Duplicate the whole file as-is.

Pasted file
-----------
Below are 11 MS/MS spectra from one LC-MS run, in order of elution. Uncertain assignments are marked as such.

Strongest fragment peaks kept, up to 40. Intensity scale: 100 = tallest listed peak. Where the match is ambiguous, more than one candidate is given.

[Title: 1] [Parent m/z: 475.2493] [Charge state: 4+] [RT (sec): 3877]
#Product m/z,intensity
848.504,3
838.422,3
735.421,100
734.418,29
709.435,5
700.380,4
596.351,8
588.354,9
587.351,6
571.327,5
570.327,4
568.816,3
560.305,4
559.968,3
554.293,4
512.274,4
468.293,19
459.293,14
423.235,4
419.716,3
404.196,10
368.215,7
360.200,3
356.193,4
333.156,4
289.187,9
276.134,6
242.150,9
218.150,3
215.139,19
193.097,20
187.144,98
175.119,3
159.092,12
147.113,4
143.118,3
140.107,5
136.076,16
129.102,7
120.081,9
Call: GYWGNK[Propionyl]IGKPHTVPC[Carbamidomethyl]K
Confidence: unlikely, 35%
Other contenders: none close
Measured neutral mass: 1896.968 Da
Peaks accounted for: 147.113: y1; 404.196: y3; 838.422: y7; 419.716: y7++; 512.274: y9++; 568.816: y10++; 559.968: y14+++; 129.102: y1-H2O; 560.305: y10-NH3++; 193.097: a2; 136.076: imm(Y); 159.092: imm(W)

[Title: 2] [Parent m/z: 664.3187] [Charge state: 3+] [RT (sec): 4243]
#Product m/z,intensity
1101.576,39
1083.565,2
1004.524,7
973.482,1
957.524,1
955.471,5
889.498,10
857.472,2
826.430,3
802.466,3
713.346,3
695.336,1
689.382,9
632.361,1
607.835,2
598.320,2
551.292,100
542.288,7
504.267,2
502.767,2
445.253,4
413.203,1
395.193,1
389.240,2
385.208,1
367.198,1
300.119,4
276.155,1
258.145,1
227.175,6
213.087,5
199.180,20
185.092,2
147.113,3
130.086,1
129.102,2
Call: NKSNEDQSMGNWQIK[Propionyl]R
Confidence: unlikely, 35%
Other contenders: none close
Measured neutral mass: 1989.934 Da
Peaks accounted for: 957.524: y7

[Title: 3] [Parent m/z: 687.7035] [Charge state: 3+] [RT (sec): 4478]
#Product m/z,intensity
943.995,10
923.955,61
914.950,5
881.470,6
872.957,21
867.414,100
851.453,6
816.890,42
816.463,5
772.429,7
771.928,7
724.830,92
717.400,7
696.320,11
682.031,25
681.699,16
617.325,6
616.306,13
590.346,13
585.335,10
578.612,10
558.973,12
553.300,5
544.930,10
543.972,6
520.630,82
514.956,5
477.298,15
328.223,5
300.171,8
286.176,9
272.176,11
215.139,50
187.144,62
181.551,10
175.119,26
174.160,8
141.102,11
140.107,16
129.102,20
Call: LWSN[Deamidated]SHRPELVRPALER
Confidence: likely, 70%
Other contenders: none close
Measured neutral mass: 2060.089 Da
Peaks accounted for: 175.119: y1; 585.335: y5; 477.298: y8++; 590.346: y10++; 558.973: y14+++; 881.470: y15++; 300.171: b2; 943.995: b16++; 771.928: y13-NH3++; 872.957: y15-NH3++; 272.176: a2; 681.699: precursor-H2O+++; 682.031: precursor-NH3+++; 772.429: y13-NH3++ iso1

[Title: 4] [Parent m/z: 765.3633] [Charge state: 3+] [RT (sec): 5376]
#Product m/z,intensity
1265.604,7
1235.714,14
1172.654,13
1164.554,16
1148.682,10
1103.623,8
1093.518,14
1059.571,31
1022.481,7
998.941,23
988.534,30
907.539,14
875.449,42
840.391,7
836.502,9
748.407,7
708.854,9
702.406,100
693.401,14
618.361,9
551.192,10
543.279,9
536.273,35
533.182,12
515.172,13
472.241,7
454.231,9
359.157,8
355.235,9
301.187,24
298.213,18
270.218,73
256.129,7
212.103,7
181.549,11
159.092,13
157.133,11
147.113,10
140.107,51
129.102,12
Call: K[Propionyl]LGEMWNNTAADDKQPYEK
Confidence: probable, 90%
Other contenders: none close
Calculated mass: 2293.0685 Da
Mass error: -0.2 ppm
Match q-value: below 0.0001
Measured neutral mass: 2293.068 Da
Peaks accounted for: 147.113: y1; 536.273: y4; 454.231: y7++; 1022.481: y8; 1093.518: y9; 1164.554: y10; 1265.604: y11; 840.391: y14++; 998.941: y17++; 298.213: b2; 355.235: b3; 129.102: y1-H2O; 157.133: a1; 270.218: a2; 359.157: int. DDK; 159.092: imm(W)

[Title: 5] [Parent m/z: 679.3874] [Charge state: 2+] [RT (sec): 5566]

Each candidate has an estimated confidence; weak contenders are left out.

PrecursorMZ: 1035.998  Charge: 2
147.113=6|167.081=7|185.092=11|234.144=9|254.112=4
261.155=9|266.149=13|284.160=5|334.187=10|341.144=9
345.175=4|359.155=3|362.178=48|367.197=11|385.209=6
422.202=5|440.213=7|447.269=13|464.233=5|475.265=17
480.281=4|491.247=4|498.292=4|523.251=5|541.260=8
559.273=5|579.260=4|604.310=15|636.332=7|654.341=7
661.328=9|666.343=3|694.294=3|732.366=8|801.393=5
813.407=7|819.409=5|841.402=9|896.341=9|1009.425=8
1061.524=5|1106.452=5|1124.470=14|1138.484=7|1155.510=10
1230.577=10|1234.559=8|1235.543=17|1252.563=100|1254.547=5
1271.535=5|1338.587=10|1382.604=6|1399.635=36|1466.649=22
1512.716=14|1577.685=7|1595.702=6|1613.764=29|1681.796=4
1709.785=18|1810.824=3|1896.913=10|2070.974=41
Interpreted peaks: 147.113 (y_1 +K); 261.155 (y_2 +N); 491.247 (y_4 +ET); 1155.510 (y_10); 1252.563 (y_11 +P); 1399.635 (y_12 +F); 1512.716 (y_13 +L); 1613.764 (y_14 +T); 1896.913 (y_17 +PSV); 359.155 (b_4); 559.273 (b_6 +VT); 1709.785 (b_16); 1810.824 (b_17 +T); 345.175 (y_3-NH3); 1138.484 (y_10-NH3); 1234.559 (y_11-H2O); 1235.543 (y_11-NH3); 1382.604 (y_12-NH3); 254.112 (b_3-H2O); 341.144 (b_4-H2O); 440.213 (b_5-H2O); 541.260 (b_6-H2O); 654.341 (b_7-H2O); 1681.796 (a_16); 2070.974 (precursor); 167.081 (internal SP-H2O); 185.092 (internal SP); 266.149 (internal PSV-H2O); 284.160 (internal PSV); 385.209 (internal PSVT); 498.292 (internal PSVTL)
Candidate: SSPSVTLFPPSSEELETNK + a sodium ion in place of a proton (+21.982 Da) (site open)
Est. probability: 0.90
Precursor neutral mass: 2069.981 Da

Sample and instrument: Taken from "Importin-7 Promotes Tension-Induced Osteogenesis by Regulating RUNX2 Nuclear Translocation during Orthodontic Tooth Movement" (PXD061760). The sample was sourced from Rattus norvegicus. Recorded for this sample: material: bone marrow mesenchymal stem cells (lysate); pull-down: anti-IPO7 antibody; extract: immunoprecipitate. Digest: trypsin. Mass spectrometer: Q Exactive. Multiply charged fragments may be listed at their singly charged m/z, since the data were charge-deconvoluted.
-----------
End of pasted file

Below are 11 MS/MS spectra from one LC-MS run, in order of elution. Uncertain assignments are marked as such.

Strongest fragment peaks kept, up to 40. Intensity scale: 100 = tallest listed peak. Where the match is ambiguous, more than one candidate is given.

[Title: 1] [Parent m/z: 475.2493] [Charge state: 4+] [RT (sec): 3877]
#Product m/z,intensity
848.504,3
838.422,3
735.421,100
734.418,29
709.435,5
700.380,4
596.351,8
588.354,9
587.351,6
571.327,5
570.327,4
568.816,3
560.305,4
559.968,3
554.293,4
512.274,4
468.293,19
459.293,14
423.235,4
419.716,3
404.196,10
368.215,7
360.200,3
356.193,4
333.156,4
289.187,9
276.134,6
242.150,9
218.150,3
215.139,19
193.097,20
187.144,98
175.119,3
159.092,12
147.113,4
143.118,3
140.107,5
136.076,16
129.102,7
120.081,9
Call: GYWGNK[Propionyl]IGKPHTVPC[Carbamidomethyl]K
Confidence: unlikely, 35%
Other contenders: none close
Measured neutral mass: 1896.968 Da
Peaks accounted for: 147.113: y1; 404.196: y3; 838.422: y7; 419.716: y7++; 512.274: y9++; 568.816: y10++; 559.968: y14+++; 129.102: y1-H2O; 560.305: y10-NH3++; 193.097: a2; 136.076: imm(Y); 159.092: imm(W)

[Title: 2] [Parent m/z: 664.3187] [Charge state: 3+] [RT (sec): 4243]
#Product m/z,intensity
1101.576,39
1083.565,2
1004.524,7
973.482,1
957.524,1
955.471,5
889.498,10
857.472,2
826.430,3
802.466,3
713.346,3
695.336,1
689.382,9
632.361,1
607.835,2
598.320,2
551.292,100
542.288,7
504.267,2
502.767,2
445.253,4
413.203,1
395.193,1
389.240,2
385.208,1
367.198,1
300.119,4
276.155,1
258.145,1
227.175,6
213.087,5
199.180,20
185.092,2
147.113,3
130.086,1
129.102,2
Call: NKSNEDQSMGNWQIK[Propionyl]R
Confidence: unlikely, 35%
Other contenders: none close
Measured neutral mass: 1989.934 Da
Peaks accounted for: 957.524: y7

[Title: 3] [Parent m/z: 687.7035] [Charge state: 3+] [RT (sec): 4478]
#Product m/z,intensity
943.995,10
923.955,61
914.950,5
881.470,6
872.957,21
867.414,100
851.453,6
816.890,42
816.463,5
772.429,7
771.928,7
724.830,92
717.400,7
696.320,11
682.031,25
681.699,16
617.325,6
616.306,13
590.346,13
585.335,10
578.612,10
558.973,12
553.300,5
544.930,10
543.972,6
520.630,82
514.956,5
477.298,15
328.223,5
300.171,8
286.176,9
272.176,11
215.139,50
187.144,62
181.551,10
175.119,26
174.160,8
141.102,11
140.107,16
129.102,20
Call: LWSN[Deamidated]SHRPELVRPALER
Confidence: likely, 70%
Other contenders: none close
Measured neutral mass: 2060.089 Da
Peaks accounted for: 175.119: y1; 585.335: y5; 477.298: y8++; 590.346: y10++; 558.973: y14+++; 881.470: y15++; 300.171: b2; 943.995: b16++; 771.928: y13-NH3++; 872.957: y15-NH3++; 272.176: a2; 681.699: precursor-H2O+++; 682.031: precursor-NH3+++; 772.429: y13-NH3++ iso1

[Title: 4] [Parent m/z: 765.3633] [Charge state: 3+] [RT (sec): 5376]
#Product m/z,intensity
1265.604,7
1235.714,14
1172.654,13
1164.554,16
1148.682,10
1103.623,8
1093.518,14
1059.571,31
1022.481,7
998.941,23
988.534,30
907.539,14
875.449,42
840.391,7
836.502,9
748.407,7
708.854,9
702.406,100
693.401,14
618.361,9
551.192,10
543.279,9
536.273,35
533.182,12
515.172,13
472.241,7
454.231,9
359.157,8
355.235,9
301.187,24
298.213,18
270.218,73
256.129,7
212.103,7
181.549,11
159.092,13
157.133,11
147.113,10
140.107,51
129.102,12
Call: K[Propionyl]LGEMWNNTAADDKQPYEK
Confidence: probable, 90%
Other contenders: none close
Calculated mass: 2293.0685 Da
Mass error: -0.2 ppm
Match q-value: below 0.0001
Measured neutral mass: 2293.068 Da
Peaks accounted for: 147.113: y1; 536.273: y4; 454.231: y7++; 1022.481: y8; 1093.518: y9; 1164.554: y10; 1265.604: y11; 840.391: y14++; 998.941: y17++; 298.213: b2; 355.235: b3; 129.102: y1-H2O; 157.133: a1; 270.218: a2; 359.157: int. DDK; 159.092: imm(W)

[Title: 5] [Parent m/z: 679.3874] [Charge state: 2+] [RT (sec): 5566]

Each candidate has an estimated confidence; weak contenders are left out.

PrecursorMZ: 1035.998  Charge: 2
147.113=6|167.081=7|185.092=11|234.144=9|254.112=4
261.155=9|266.149=13|284.160=5|334.187=10|341.144=9
345.175=4|359.155=3|362.178=48|367.197=11|385.209=6
422.202=5|440.213=7|447.269=13|464.233=5|475.265=17
480.281=4|491.247=4|498.292=4|523.251=5|541.260=8
559.273=5|579.260=4|604.310=15|636.332=7|654.341=7
661.328=9|666.343=3|694.294=3|732.366=8|801.393=5
813.407=7|819.409=5|841.402=9|896.341=9|1009.425=8
1061.524=5|1106.452=5|1124.470=14|1138.484=7|1155.510=10
1230.577=10|1234.559=8|1235.543=17|1252.563=100|1254.547=5
1271.535=5|1338.587=10|1382.604=6|1399.635=36|1466.649=22
1512.716=14|1577.685=7|1595.702=6|1613.764=29|1681.796=4
1709.785=18|1810.824=3|1896.913=10|2070.974=41
Interpreted peaks: 147.113 (y_1 +K); 261.155 (y_2 +N); 491.247 (y_4 +ET); 1155.510 (y_10); 1252.563 (y_11 +P); 1399.635 (y_12 +F); 1512.716 (y_13 +L); 1613.764 (y_14 +T); 1896.913 (y_17 +PSV); 359.155 (b_4); 559.273 (b_6 +VT); 1709.785 (b_16); 1810.824 (b_17 +T); 345.175 (y_3-NH3); 1138.484 (y_10-NH3); 1234.559 (y_11-H2O); 1235.543 (y_11-NH3); 1382.604 (y_12-NH3); 254.112 (b_3-H2O); 341.144 (b_4-H2O); 440.213 (b_5-H2O); 541.260 (b_6-H2O); 654.341 (b_7-H2O); 1681.796 (a_16); 2070.974 (precursor); 167.081 (internal SP-H2O); 185.092 (internal SP); 266.149 (internal PSV-H2O); 284.160 (internal PSV); 385.209 (internal PSVT); 498.292 (internal PSVTL)
Candidate: SSPSVTLFPPSSEELETNK + a sodium ion in place of a proton (+21.982 Da) (site open)
Est. probability: 0.90
Precursor neutral mass: 2069.981 Da

Sample and instrument: Taken from "Importin-7 Promotes Tension-Induced Osteogenesis by Regulating RUNX2 Nuclear Translocation during Orthodontic Tooth Movement" (PXD061760). The sample was sourced from Rattus norvegicus. Recorded for this sample: material: bone marrow mesenchymal stem cells (lysate); pull-down: anti-IPO7 antibody; extract: immunoprecipitate. Digest: trypsin. Mass spectrometer: Q Exactive. Multiply charged fragments may be listed at their singly charged m/z, since the data were charge-deconvoluted.